Tuesday, January 14th, 2014

The New Revulsion Trade

In equity investment, the one constant is change. Sectors come in and out of favour. Sometimes this results from a clear change in technology or the global economy; sometimes it is more to do with investor sentiment. Always there are investors “who get it” early and those who would die in a ditch rather than admit that the world has changed. Journalists often prefer to talk about the winners, but avoiding the losers is just as important and something that we believe the Harlyn process is particularly well-suited to.

Every week we ask a very simple question, “Are we being paid for the risk we are taking? Does the total return we receive on an annualised basis compensate us for the extra risk of investing in a high volatility sector versus a low volatility sector?” If the answer is no, the process requires us to reduce our exposure to the high-volatility, low-return sector, and increase the low-volatility, high-return sector. If risk-adjusted relative returns are consistently poor, the process will recommend a substantial underweight, often for months on end, irrespective of whether the sector looks cheap on conventional valuation grounds. For example, our UK sector model has been underweight the Materials group (which is mostly mining companies like BHP Billiton and Glencore) since May 2011. It has missed some tradable high-beta rallies, but every quarter these have petered out and our underweight position has contributed to the outperformance of the portfolio.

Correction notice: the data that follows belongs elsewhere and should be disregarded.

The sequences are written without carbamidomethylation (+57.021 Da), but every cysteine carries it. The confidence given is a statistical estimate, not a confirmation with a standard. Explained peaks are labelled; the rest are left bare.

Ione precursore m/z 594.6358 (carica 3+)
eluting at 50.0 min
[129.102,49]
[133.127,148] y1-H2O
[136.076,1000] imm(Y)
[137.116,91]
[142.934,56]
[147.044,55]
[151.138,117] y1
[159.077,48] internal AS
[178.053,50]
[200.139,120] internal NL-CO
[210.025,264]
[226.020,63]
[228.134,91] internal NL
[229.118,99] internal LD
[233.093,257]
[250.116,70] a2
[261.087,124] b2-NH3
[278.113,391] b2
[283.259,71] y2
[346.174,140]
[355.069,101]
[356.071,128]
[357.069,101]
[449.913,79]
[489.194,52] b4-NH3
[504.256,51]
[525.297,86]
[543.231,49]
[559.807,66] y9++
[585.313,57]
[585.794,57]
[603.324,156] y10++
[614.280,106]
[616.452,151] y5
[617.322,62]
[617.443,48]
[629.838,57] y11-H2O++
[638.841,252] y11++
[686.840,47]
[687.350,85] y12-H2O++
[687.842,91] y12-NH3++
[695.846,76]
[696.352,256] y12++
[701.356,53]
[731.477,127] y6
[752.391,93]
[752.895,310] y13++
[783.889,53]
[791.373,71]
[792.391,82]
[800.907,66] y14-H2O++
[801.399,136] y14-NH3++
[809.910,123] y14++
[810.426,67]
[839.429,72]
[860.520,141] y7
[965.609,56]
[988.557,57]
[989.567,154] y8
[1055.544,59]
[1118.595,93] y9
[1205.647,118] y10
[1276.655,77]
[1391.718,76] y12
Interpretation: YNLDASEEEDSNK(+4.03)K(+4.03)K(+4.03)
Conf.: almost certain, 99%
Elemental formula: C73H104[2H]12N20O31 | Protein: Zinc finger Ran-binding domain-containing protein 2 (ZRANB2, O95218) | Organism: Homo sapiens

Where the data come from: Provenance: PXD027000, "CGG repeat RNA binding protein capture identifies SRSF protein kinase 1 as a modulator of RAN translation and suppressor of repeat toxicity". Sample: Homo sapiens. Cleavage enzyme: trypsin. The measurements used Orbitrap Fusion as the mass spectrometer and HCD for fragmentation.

We often notice that the same sector is underweight in more than one regional model. Thus Energy has been a consistent underweight in the Eurozone and Japan as well as the UK and the US for most of the last two years. Consumer Staples is now in this unhappy position. It is in the bottom three of the ranking in the UK, the Eurozone, Pan-Europe, Japan and the US, and has been there since the middle of Q3 2013. The highest recommendation the sector can produce is a 31% underweight in Japan; the lowest is a 75% underweight in the Eurozone. The simple average across all regions is 57% underweight and this figure has fallen every week since July 2013.

Conventional investment analysis will want to fit a narrative covering issues such as overvaluation, low beta in a rising market, and high-exposure to emerging markets, and we have no objection to this. People need stories. As far as we are concerned the explanation is simple. Investors aren’t being paid for the risk they are taking, so every week some of them sell.

What matters to us is the high level of revulsion exhibited by investors in every region of the global equity market. Past experience suggests that once a sector gets to this stage the revulsion can continue for a very long time, long after the early narratives have lost their relevance. We will continue to check the situation every week, but we won’t be surprised if Consumer Staples is an underweight in most regions at the end of Q1 and even Q2.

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